I have new reviews of novels by Benjamin Black (John Banville), Haruki Murakami and Joyce Carol Oates and a posthumous collection of essays by Italo Calvino.
From the Calvino review:
"It’s easy to determine when a writer is monomaniacal. All one has to do is determine whether he or she is working backwards from a pre-determined conclusion. But because intellectuals are intelligent and are aware of countervailing trends and contrary evidence that might tend to vitiate that conclusion, they are guilty of an even worse sin than mere propagandizing, which is to say insincerity. As Aldous Huxley famously observed, 'Defined in psychological terms, a fanatic is a man who consciously over compensates a secret doubt.'
These 'secret doubts' are precisely what our mini-Menckens and assorted other polemicists ought to be confronting and exploring, rather than suppressing or insincerely rationalizing away as they too often do. 'Truth,' as La Rochefoucauld pointed out in his Maxims, 'does not do as much good in the world as the semblance of truth does evil.' It’s this persuasive simulacrum of truth that is the single-minded thinker’s greatest failing."
The foreword and second chapter of my memoir, Searching for the Seagull Motel, is now available here.
I am pleased to discover that my articles about all five books I reviewed as part of my short-lived column, Afterwords (which I described as “a fresh look at some unfairly neglected books of the past century that may not survive much longer in this one”) appear at or very near the top of the Google results when you search for the books in question. Thus, in my very small way, I hope I am playing a role in defining and maintaining the reputation of these overlooked books into the 21st Century.
The five articles discussed The Power of the Dog by Thomas Savage; The Collected Poems of Conrad Aiken; The Log From the Sea of Cortez by John Steinbeck; The Night Country by Loren Eiseley; and All the Little Live Things by Wallace Stegner.
Contact me at firstname.lastname@example.org.
Michael Antman is the author of the novel Cherry Whip (ENC Press, 2004), described by reviewers as “a terrific and fascinating character study,” “moving and sexy and funny in fresh ways,” “humane and warm,” “a great tragicomedy,” and “a marvelous novel.”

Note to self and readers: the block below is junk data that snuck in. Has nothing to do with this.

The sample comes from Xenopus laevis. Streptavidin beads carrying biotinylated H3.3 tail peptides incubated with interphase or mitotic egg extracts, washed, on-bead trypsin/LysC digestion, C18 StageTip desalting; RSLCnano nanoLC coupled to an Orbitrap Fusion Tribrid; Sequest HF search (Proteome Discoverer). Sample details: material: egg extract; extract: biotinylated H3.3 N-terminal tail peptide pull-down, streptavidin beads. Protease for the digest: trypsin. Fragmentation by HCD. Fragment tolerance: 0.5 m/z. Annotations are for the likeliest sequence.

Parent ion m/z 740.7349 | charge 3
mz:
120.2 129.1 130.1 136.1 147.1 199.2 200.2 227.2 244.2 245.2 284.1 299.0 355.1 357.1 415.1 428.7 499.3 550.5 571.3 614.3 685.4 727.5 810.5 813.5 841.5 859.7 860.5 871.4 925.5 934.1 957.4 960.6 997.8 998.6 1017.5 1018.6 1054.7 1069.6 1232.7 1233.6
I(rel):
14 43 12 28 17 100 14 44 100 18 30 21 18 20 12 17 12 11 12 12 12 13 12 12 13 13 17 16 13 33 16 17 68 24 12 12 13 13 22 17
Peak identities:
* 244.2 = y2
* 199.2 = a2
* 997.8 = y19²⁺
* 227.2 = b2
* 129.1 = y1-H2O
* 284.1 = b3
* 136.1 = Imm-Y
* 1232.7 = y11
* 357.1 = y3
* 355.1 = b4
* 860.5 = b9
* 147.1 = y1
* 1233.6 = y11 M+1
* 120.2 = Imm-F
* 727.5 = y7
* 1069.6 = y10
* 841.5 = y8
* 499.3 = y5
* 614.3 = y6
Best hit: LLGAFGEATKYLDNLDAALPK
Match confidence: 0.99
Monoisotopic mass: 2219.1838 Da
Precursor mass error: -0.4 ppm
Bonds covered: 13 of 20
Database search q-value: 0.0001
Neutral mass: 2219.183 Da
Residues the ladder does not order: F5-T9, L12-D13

He is a staff writer and book reviewer for the leading online arts and culture magazine, PopMatters, and also has written book reviews for the Chicago Sun-Times. He was a finalist for the National Book Critics Circle’s Balakian Award for Excellence in Reviewing in 2008 and in 2009.
In addition to his reviews, he writes a regular column on the art of the memoir and non-fiction narrative called Read Only Memory, and also writes on DVDs, music, digital culture and the future of the book, and other topics.
As a long-time marketing consultant and president of the consulting firm McSweeney & Antman, he conducted branding, positioning and marketing analyses; and created print, Internet, radio and television advertising campaigns; print and electronic collateral; and video productions on behalf of many of America’s leading corporations.
One of his film projects, Coming Through the Storm, a documentary he researched and wrote on behalf of the National Association of Independent Insurers, covered the same geographic area and some of the same subject matter as Seagull Motel. The film won many awards, including the Silver Trumpet Award, Chicago Publicity Club; the Silver Star Award, IASC; Second Place, Houston International Film Festival; and Second Place, New York Film Festival.
He is a former vice-president of Arkidata Corporation, and also spent two and a half years in Japan, where he conducted cross-cultural training and wrote a monthly column on business English in the form of a fictionalized serial for a major Japanese business publication.
He currently is Vice President of Global Marketing for a Fortune 500 corporation.
He is a graduate of Northern Illinois University and also attended Oxford University.